Now that we have a hold of the basics, let us try to dig a little deep with one of the most famous packages in terms of network security in Python — Scapy!
Ever done a port scan using the nmap command or traceroute to see how your network request looks like? I have always had hard time remembering the exact syntax of these commands and to type in without looking up! This is where Scapy comes to rescue and offers these and many other powerful operations with one import statement into your program!
Scapy allows you to decode packets of a wide number of protocols, send them on the wire, capture them, match requests and replies, and much more. The package is so flexible that it allows you to sandwich any feature it has to offer with any other. It resonates with building newer tools where you don’t have to write anything from scratch or even write hundreds of lines of code.
To understand what Scapy has to offer, let us try to code the simple traceroute command that we use to find the path traced by a request in the network to the implement the ‘traceroute’ command using Scapy in Python!
First of all, let us recollect how the output of traceroute command looks like.
In this example, I am trying to trace the route to www.wikipedia.org and by default it goes upto displaying the details of 30 hops. You can see the time taken to respond and the host network information as the output from the command. Now, that we understand what needs to be done, let us jump to our python implementation.
The sample output should look in this format:
In the code, we first import the scapy package into our code which has the IP and UDP modules. We then store the reply from the network in the reply variable. As shown, the code breaks and exits the program if there is no response or prints the hop count until the destination is reached.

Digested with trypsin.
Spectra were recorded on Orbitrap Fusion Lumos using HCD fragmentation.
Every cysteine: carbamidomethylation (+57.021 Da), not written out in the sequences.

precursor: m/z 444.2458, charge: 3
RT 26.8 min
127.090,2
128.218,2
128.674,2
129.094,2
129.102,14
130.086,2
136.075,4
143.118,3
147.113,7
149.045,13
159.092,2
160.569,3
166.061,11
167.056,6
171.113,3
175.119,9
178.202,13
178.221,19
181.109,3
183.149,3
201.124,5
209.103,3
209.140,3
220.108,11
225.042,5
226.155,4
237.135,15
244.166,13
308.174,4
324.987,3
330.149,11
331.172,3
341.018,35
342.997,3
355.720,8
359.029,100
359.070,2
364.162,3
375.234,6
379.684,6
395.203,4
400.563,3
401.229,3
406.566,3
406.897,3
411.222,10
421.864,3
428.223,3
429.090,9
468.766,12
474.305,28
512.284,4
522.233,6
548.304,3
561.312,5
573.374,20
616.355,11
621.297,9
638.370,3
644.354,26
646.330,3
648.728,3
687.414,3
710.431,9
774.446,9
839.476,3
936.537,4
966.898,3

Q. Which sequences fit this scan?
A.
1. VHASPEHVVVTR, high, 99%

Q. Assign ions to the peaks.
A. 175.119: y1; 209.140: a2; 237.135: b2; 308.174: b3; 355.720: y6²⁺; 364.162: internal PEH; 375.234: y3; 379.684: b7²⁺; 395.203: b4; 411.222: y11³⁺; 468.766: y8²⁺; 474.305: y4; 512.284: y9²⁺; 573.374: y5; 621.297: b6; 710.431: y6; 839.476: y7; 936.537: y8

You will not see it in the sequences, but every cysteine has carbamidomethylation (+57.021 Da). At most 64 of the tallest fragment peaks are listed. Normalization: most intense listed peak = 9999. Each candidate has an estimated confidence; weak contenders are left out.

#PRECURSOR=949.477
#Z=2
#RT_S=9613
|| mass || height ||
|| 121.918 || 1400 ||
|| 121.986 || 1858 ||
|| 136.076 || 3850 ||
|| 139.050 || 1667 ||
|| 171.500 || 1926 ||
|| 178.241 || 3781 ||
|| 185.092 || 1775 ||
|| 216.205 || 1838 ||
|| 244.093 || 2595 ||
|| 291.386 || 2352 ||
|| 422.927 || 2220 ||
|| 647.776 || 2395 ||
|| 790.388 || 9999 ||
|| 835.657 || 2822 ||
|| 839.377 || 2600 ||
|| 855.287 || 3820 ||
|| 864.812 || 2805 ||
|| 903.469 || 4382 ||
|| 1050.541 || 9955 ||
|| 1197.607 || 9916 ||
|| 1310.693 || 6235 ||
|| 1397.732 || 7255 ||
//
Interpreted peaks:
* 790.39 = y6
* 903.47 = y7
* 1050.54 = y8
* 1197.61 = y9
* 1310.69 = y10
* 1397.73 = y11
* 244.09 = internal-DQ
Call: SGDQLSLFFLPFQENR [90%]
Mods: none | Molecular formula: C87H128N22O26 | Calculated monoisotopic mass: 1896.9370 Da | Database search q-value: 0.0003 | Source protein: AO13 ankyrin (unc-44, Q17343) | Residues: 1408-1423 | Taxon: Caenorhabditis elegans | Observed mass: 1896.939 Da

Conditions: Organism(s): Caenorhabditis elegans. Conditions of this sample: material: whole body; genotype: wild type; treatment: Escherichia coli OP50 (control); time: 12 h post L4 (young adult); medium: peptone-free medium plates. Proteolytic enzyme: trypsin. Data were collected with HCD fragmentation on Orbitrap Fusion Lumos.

A good reading that I had from the Black Hat Python learning module, for coding the packets sent and received through Scapy is that the methods used differs with the layer of network in question (the seven layers of the OSI model).
There are many advanced techniques that are employed to monitor the traffic of which Wireshark/Tshark is a predominantly used tool for analysis. It gives us a real time information on what is currently happening in the network. I would suggest reading about that and trying to implement a simple packet analysis code in Python to gain thorough understanding of how the packets are sent and received in a network.
With this, we come to an end of this lesson on a brief introduction to network and traffic analysis.
- 1.Create a python script that sends and receives packets, and then displays the information pertaining to those packets.
- 2.Advanced: Try to implement a network port scanner using Scapy.
- 2.For hands-on exercises from simple to advanced level related to computer security: https://www2.mmu.ac.uk/media/mmuacuk/content/documents/school-of-computing-mathematics-and-digital-technology/blossom/PythonScriptingwithScapyLab.pdf